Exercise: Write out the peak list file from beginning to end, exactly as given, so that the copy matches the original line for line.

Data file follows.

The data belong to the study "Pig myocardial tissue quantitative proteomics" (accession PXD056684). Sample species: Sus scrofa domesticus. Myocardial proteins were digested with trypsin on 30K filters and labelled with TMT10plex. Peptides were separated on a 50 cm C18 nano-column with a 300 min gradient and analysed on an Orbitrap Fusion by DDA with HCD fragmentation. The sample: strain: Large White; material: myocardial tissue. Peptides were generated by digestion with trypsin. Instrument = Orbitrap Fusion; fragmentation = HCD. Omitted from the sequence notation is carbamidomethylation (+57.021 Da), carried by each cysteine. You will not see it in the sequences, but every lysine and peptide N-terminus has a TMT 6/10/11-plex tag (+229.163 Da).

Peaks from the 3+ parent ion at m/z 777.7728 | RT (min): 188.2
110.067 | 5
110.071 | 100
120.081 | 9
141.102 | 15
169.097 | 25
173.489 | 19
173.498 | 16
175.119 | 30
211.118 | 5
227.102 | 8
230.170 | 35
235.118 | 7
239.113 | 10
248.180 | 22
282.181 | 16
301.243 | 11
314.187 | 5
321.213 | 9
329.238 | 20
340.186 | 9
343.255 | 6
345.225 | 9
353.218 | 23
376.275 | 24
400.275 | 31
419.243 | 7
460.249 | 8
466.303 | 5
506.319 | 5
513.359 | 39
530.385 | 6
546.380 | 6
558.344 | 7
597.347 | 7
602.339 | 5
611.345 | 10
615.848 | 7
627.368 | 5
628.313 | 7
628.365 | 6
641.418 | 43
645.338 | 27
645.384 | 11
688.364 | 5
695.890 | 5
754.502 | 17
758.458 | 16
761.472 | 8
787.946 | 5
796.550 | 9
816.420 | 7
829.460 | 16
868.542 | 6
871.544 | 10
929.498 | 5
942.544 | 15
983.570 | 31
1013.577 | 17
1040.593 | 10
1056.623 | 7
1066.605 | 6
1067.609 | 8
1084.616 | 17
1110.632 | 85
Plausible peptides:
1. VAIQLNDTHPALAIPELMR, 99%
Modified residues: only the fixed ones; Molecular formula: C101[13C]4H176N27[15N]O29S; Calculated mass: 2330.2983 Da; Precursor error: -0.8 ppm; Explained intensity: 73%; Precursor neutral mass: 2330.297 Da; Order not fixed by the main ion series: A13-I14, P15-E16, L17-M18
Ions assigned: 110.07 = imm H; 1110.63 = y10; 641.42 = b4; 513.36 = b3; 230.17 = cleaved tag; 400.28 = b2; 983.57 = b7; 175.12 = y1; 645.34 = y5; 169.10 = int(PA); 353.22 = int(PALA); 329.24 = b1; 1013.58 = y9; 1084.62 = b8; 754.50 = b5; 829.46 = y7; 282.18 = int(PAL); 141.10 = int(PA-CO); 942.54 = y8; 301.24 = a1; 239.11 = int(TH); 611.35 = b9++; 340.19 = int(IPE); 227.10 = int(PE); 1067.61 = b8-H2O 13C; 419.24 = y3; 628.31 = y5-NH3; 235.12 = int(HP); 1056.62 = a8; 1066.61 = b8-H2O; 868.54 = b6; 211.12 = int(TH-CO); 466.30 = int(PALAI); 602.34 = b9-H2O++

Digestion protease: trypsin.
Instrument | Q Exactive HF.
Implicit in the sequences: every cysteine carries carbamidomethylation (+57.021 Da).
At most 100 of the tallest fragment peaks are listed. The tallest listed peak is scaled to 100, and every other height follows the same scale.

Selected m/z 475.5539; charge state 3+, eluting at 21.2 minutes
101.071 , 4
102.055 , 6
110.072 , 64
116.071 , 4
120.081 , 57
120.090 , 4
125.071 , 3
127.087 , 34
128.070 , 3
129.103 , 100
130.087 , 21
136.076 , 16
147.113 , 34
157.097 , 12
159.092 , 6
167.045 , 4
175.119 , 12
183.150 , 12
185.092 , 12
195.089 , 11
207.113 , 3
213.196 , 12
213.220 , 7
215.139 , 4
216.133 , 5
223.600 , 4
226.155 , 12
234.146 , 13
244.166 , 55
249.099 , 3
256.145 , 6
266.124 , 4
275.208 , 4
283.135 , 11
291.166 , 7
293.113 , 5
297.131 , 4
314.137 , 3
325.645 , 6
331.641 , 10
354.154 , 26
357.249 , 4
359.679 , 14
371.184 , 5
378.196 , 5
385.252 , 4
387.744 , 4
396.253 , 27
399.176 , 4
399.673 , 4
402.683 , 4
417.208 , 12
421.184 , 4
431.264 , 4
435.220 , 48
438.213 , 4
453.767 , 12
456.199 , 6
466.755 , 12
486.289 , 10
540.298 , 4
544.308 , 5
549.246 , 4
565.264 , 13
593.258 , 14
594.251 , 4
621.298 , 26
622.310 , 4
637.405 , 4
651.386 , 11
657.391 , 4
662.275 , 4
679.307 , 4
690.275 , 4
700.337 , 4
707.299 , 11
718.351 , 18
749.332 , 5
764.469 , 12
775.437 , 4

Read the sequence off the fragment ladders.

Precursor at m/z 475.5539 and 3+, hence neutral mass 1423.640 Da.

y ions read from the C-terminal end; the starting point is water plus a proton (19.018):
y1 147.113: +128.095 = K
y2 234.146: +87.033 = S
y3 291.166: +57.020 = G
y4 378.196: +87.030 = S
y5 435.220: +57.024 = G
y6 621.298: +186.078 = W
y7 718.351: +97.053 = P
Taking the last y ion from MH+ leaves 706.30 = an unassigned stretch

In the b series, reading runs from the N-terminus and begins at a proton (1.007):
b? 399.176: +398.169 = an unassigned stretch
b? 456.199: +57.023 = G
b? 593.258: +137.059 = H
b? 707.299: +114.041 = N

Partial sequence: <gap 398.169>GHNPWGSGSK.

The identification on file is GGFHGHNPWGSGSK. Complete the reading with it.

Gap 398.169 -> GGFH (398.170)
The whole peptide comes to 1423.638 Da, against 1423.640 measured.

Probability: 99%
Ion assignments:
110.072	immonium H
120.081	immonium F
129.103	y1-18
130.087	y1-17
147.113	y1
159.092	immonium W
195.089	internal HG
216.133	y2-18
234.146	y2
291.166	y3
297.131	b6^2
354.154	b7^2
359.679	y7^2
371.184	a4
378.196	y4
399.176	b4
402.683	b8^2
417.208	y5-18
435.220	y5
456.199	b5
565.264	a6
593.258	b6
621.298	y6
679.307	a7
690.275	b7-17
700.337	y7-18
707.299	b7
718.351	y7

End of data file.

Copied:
The data belong to the study "Pig myocardial tissue quantitative proteomics" (accession PXD056684). Sample species: Sus scrofa domesticus. Myocardial proteins were digested with trypsin on 30K filters and labelled with TMT10plex. Peptides were separated on a 50 cm C18 nano-column with a 300 min gradient and analysed on an Orbitrap Fusion by DDA with HCD fragmentation. The sample: strain: Large White; material: myocardial tissue. Peptides were generated by digestion with trypsin. Instrument = Orbitrap Fusion; fragmentation = HCD. Omitted from the sequence notation is carbamidomethylation (+57.021 Da), carried by each cysteine. You will not see it in the sequences, but every lysine and peptide N-terminus has a TMT 6/10/11-plex tag (+229.163 Da).

Peaks from the 3+ parent ion at m/z 777.7728 | RT (min): 188.2
110.067 | 5
110.071 | 100
120.081 | 9
141.102 | 15
169.097 | 25
173.489 | 19
173.498 | 16
175.119 | 30
211.118 | 5
227.102 | 8
230.170 | 35
235.118 | 7
239.113 | 10
248.180 | 22
282.181 | 16
301.243 | 11
314.187 | 5
321.213 | 9
329.238 | 20
340.186 | 9
343.255 | 6
345.225 | 9
353.218 | 23
376.275 | 24
400.275 | 31
419.243 | 7
460.249 | 8
466.303 | 5
506.319 | 5
513.359 | 39
530.385 | 6
546.380 | 6
558.344 | 7
597.347 | 7
602.339 | 5
611.345 | 10
615.848 | 7
627.368 | 5
628.313 | 7
628.365 | 6
641.418 | 43
645.338 | 27
645.384 | 11
688.364 | 5
695.890 | 5
754.502 | 17
758.458 | 16
761.472 | 8
787.946 | 5
796.550 | 9
816.420 | 7
829.460 | 16
868.542 | 6
871.544 | 10
929.498 | 5
942.544 | 15
983.570 | 31
1013.577 | 17
1040.593 | 10
1056.623 | 7
1066.605 | 6
1067.609 | 8
1084.616 | 17
1110.632 | 85
Plausible peptides:
1. VAIQLNDTHPALAIPELMR, 99%
Modified residues: only the fixed ones; Molecular formula: C101[13C]4H176N27[15N]O29S; Calculated mass: 2330.2983 Da; Precursor error: -0.8 ppm; Explained intensity: 73%; Precursor neutral mass: 2330.297 Da; Order not fixed by the main ion series: A13-I14, P15-E16, L17-M18
Ions assigned: 110.07 = imm H; 1110.63 = y10; 641.42 = b4; 513.36 = b3; 230.17 = cleaved tag; 400.28 = b2; 983.57 = b7; 175.12 = y1; 645.34 = y5; 169.10 = int(PA); 353.22 = int(PALA); 329.24 = b1; 1013.58 = y9; 1084.62 = b8; 754.50 = b5; 829.46 = y7; 282.18 = int(PAL); 141.10 = int(PA-CO); 942.54 = y8; 301.24 = a1; 239.11 = int(TH); 611.35 = b9++; 340.19 = int(IPE); 227.10 = int(PE); 1067.61 = b8-H2O 13C; 419.24 = y3; 628.31 = y5-NH3; 235.12 = int(HP); 1056.62 = a8; 1066.61 = b8-H2O; 868.54 = b6; 211.12 = int(TH-CO); 466.30 = int(PALAI); 602.34 = b9-H2O++

Digestion protease: trypsin.
Instrument | Q Exactive HF.
Implicit in the sequences: every cysteine carries carbamidomethylation (+57.021 Da).
At most 100 of the tallest fragment peaks are listed. The tallest listed peak is scaled to 100, and every other height follows the same scale.

Selected m/z 475.5539; charge state 3+, eluting at 21.2 minutes
101.071 , 4
102.055 , 6
110.072 , 64
116.071 , 4
120.081 , 57
120.090 , 4
125.071 , 3
127.087 , 34
128.070 , 3
129.103 , 100
130.087 , 21
136.076 , 16
147.113 , 34
157.097 , 12
159.092 , 6
167.045 , 4
175.119 , 12
183.150 , 12
185.092 , 12
195.089 , 11
207.113 , 3
213.196 , 12
213.220 , 7
215.139 , 4
216.133 , 5
223.600 , 4
226.155 , 12
234.146 , 13
244.166 , 55
249.099 , 3
256.145 , 6
266.124 , 4
275.208 , 4
283.135 , 11
291.166 , 7
293.113 , 5
297.131 , 4
314.137 , 3
325.645 , 6
331.641 , 10
354.154 , 26
357.249 , 4
359.679 , 14
371.184 , 5
378.196 , 5
385.252 , 4
387.744 , 4
396.253 , 27
399.176 , 4
399.673 , 4
402.683 , 4
417.208 , 12
421.184 , 4
431.264 , 4
435.220 , 48
438.213 , 4
453.767 , 12
456.199 , 6
466.755 , 12
486.289 , 10
540.298 , 4
544.308 , 5
549.246 , 4
565.264 , 13
593.258 , 14
594.251 , 4
621.298 , 26
622.310 , 4
637.405 , 4
651.386 , 11
657.391 , 4
662.275 , 4
679.307 , 4
690.275 , 4
700.337 , 4
707.299 , 11
718.351 , 18
749.332 , 5
764.469 , 12
775.437 , 4

Read the sequence off the fragment ladders.

Precursor at m/z 475.5539 and 3+, hence neutral mass 1423.640 Da.

y ions read from the C-terminal end; the starting point is water plus a proton (19.018):
y1 147.113: +128.095 = K
y2 234.146: +87.033 = S
y3 291.166: +57.020 = G
y4 378.196: +87.030 = S
y5 435.220: +57.024 = G
y6 621.298: +186.078 = W
y7 718.351: +97.053 = P
Taking the last y ion from MH+ leaves 706.30 = an unassigned stretch

In the b series, reading runs from the N-terminus and begins at a proton (1.007):
b? 399.176: +398.169 = an unassigned stretch
b? 456.199: +57.023 = G
b? 593.258: +137.059 = H
b? 707.299: +114.041 = N

Partial sequence: <gap 398.169>GHNPWGSGSK.

The identification on file is GGFHGHNPWGSGSK. Complete the reading with it.

Gap 398.169 -> GGFH (398.170)
The whole peptide comes to 1423.638 Da, against 1423.640 measured.

Probability: 99%
Ion assignments:
110.072	immonium H
120.081	immonium F
129.103	y1-18
130.087	y1-17
147.113	y1
159.092	immonium W
195.089	internal HG
216.133	y2-18
234.146	y2
291.166	y3
297.131	b6^2
354.154	b7^2
359.679	y7^2
371.184	a4
378.196	y4
399.176	b4
402.683	b8^2
417.208	y5-18
435.220	y5
456.199	b5
565.264	a6
593.258	b6
621.298	y6
679.307	a7
690.275	b7-17
700.337	y7-18
707.299	b7
718.351	y7